A NEW LEAVE IN TOWN- Domestic Violence Leave Protection in Nevada
Often, as an HR Professional, I’ve had to deliver the news to my business partners about some new Federal or State regulation which requires compliance. Many times, this news is met with an eye roll, a sigh, and sometimes resistance. I get it. New regulations mean more paperwork and additional “flexibility” for employees. This translates to scheduling and productivity challenges. In addition to being a nuisance, some of these mandates negatively- either in a real or perceived way- impact the bottom line.
It is important, though, that we talk about how Nevada has stepped up to support employers and employees with navigating a very difficult and sensitive issue: Domestic Violence. On June 8, 2017, a new Act relating to Domestic Violence amended Chapter 608 of the Nevada Revised Statutes (“NRS”).
What does this mean for your business?
- Employees who are victims of domestic violence, or whose family or household members are victims of domestic violence, are provided with rights to leave time. The new Act provides employers with details to help manage these leaves. For example, all employees who have been with your Company for 90 days are eligible for the leave. Employees who qualify for the leave may take up to 160 hours of time off as defined by the Act.
- Employers must monitor use of the leave taken, maintain records of the leaves and make the records available for inspection by the Nevada Labor Commissioner. Tracking this time creates more work for your business up front, but when combined with FMLA/Sick and vacation use reports, this data will help you develop more accurate staffing plans. If your company is covered under FMLA, the Domestic Violence Leave may run concurrent with FMLA allowances.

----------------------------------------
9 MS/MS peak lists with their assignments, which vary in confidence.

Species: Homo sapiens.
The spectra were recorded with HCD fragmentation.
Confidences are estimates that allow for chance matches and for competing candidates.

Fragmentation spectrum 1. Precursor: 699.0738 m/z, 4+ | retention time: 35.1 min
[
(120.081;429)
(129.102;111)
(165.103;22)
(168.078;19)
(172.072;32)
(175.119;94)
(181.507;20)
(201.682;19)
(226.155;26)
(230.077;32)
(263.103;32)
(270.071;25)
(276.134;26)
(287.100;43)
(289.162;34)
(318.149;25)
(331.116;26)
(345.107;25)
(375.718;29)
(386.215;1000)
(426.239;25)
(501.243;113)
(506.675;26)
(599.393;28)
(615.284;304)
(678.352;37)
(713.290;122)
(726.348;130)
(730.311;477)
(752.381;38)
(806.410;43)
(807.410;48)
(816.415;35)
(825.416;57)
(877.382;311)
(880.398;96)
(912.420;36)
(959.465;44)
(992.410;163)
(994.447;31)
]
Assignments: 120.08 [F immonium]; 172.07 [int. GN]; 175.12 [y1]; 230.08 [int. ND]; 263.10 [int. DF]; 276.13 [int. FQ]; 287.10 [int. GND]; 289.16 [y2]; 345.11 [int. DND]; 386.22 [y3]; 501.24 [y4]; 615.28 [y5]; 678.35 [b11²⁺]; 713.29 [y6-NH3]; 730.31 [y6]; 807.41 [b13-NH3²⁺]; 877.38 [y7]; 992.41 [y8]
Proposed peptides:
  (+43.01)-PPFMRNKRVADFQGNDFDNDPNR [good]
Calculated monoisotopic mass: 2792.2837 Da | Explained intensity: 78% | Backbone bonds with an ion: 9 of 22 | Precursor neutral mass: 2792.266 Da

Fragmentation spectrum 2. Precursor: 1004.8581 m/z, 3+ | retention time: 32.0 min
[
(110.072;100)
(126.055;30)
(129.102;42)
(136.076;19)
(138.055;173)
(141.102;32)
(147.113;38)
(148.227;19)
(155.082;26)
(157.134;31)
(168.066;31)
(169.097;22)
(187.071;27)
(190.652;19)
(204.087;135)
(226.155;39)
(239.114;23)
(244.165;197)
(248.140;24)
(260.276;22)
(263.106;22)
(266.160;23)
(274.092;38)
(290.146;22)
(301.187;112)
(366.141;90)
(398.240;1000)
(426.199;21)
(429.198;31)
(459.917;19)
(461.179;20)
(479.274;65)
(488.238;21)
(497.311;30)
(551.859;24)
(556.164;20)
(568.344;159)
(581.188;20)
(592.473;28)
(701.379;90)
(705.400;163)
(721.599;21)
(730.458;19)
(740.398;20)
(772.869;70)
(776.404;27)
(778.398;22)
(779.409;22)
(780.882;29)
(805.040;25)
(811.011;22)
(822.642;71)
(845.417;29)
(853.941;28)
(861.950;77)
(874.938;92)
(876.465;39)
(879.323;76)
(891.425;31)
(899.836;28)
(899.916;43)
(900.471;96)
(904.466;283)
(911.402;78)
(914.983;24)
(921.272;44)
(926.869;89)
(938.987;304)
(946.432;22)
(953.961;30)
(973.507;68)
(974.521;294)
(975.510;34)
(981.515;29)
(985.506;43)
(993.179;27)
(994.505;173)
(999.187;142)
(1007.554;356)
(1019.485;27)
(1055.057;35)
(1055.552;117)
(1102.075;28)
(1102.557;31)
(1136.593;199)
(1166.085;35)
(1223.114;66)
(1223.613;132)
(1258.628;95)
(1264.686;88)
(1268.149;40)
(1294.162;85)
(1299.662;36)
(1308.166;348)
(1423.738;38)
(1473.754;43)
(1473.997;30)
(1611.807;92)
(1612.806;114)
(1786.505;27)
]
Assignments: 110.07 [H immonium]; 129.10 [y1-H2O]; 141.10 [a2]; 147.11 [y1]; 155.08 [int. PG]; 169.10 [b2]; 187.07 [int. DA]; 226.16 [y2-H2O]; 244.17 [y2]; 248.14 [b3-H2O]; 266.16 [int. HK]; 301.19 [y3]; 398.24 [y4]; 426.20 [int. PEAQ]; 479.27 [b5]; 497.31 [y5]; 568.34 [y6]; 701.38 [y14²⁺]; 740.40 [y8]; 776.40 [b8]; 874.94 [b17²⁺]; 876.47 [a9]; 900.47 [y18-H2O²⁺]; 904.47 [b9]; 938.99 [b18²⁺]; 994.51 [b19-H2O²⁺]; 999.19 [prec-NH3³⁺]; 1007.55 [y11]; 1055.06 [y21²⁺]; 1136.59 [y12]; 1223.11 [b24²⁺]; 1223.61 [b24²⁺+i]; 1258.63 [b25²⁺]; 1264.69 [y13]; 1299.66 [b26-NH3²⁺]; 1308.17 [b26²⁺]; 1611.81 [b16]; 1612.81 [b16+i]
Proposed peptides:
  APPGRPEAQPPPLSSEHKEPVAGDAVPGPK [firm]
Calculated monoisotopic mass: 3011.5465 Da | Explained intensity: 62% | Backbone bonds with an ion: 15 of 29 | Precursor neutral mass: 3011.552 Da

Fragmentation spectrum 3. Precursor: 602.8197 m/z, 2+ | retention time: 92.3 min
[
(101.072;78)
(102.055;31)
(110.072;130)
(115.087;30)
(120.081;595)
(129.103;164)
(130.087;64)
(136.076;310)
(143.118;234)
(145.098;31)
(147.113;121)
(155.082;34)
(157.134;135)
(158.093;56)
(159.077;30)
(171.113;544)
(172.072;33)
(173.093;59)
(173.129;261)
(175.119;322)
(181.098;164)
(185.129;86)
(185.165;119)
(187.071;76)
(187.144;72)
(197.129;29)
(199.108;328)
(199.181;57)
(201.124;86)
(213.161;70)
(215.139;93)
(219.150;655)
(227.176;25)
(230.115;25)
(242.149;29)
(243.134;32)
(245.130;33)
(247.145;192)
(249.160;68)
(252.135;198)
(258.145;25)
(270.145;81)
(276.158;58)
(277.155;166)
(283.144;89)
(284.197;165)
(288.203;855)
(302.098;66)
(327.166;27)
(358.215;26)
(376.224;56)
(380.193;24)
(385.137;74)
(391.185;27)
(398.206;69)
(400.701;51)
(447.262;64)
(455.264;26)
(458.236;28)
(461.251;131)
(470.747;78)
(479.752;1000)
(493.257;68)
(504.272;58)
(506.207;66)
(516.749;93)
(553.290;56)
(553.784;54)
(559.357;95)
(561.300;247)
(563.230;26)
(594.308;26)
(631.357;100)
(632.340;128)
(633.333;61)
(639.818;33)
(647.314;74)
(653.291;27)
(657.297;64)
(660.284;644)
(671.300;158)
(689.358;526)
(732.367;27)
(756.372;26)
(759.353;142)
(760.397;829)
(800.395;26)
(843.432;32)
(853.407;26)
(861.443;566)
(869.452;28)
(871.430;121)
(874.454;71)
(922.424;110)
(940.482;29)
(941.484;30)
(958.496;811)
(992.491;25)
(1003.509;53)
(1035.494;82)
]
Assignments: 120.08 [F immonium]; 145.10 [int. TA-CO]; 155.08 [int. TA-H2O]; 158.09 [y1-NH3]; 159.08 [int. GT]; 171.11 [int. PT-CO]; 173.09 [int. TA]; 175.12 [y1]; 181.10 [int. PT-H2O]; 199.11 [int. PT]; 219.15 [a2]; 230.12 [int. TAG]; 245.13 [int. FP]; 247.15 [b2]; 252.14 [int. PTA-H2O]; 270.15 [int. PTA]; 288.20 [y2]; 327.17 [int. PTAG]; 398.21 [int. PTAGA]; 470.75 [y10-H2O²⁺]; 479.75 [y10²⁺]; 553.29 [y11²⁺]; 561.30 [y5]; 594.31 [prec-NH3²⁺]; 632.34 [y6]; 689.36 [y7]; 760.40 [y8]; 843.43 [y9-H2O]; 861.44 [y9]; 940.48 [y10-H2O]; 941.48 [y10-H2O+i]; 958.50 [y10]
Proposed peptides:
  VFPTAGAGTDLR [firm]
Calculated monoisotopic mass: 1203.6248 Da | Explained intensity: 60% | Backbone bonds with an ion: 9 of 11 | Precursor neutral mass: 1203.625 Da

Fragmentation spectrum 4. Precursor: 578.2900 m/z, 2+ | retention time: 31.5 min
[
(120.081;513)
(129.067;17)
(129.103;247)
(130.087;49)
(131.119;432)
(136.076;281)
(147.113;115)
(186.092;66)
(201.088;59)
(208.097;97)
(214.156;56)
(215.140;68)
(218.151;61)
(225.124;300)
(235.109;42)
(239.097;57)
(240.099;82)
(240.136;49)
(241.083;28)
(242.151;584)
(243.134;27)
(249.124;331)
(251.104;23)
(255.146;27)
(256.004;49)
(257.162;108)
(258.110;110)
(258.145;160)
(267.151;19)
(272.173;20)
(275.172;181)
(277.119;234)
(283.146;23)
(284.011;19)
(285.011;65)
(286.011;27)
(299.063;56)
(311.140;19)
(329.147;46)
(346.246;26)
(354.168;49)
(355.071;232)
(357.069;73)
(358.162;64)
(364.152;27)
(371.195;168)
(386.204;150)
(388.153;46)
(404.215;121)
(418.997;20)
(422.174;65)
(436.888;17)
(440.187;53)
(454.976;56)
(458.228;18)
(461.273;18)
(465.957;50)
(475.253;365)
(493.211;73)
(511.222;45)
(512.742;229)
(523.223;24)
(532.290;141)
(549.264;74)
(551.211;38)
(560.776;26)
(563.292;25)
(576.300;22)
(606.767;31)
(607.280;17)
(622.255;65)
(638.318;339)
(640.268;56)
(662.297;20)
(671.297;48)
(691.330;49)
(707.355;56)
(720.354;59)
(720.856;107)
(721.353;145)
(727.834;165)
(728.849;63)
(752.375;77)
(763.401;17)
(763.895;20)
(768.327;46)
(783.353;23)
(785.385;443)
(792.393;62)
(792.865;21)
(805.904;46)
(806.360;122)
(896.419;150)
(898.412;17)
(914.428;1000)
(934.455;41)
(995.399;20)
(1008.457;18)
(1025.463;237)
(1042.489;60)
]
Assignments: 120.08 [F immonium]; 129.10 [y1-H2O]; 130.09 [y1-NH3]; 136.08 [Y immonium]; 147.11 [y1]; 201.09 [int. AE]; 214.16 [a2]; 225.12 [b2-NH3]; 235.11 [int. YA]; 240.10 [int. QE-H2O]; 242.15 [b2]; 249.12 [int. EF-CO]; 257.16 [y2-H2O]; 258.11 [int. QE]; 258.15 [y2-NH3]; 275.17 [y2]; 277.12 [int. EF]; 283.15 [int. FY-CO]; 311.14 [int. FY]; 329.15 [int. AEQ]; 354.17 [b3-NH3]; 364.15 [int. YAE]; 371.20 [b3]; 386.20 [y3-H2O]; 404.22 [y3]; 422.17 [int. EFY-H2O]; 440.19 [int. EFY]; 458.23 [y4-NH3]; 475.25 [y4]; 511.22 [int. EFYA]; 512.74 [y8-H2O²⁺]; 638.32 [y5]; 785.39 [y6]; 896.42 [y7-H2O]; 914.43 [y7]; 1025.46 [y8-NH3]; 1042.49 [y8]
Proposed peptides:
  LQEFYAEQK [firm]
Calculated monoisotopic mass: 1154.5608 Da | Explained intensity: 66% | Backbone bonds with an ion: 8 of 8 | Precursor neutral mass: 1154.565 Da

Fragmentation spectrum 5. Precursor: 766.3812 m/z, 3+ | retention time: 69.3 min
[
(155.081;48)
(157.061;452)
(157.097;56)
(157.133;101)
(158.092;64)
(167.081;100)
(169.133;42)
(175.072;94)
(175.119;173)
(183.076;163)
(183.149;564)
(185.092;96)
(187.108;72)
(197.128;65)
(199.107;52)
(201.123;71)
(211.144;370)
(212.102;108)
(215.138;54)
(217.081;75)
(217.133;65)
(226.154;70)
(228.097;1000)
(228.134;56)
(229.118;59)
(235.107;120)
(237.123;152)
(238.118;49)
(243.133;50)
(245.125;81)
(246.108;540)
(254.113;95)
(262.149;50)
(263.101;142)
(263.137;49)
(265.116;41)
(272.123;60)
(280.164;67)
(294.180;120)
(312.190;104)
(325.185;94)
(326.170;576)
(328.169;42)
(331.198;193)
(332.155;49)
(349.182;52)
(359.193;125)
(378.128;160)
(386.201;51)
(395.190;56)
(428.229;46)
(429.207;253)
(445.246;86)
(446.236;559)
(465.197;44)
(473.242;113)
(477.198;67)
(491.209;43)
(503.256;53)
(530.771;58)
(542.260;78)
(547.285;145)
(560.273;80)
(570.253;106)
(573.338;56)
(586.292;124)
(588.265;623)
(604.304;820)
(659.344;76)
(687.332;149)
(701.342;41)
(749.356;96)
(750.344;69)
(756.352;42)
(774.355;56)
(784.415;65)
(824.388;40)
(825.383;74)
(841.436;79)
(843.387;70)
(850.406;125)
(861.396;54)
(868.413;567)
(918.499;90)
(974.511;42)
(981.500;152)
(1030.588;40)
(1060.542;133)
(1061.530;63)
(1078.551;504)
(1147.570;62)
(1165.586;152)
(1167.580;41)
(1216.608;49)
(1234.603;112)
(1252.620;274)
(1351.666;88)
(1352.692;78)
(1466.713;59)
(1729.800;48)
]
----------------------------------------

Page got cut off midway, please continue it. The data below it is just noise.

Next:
- The Act requires employers to provide reasonable accommodations for, and prohibit certain discriminatory acts against, employees with rights under the new leave provisions. Examples of accommodations include:
-Transfers or reassignments
-Modified work schedules
-New work telephone numbers
-Other reasonable accommodations that do not create undue hardships and that are necessary to ensure the safety of the employee and the workplace.
- Employers must post the bulletin created by the Office of Labor Commissioner, once it’s available, in each workplace maintained by the employer.
So, what is the bright side?
The good news is, if you look past the requirements and the legal language of the new Act, this new policy provides you with guidelines about how to handle these sensitive situations with your employees. Look, I know it’s not easy to navigate waters when you are caught up in these conversations with employees. I have been there. I recently was ready to terminate an employee for poor attendance when she broke down crying because her abusive boyfriend is her only mode of transportation and when he feels she misbehaves, he won’t take her to work, or will make sure she is late. This employee couldn’t leave the relationship because she was in a union environment, the shelters go on lock down at 9pm, and until she could bid on a better work shift, she was stuck. TRUE story. This new Act would have provided us the opportunity to consider reasonable accommodation for a shift change.
This is a lot to digest, and some of you may be feeling overwhelmed. Year end is approaching and as you are probably focused on Strategic Plans, Staffing Strategies, and Budgets for 2018. Where are you going to find the time and resources to handle these new requirements?
Propel HR Solutions can help! We can work with you to develop your new policy, update handbooks, train management, and help you get on track with the record keeping process for this new Act for Domestic Violence Leave Protection in Nevada. Please contact me at firstname.lastname@example.org or through our website.
The goal of Propel HR Solutions is to help you navigate these situations for the best possible outcome in People, Purpose, and Performance.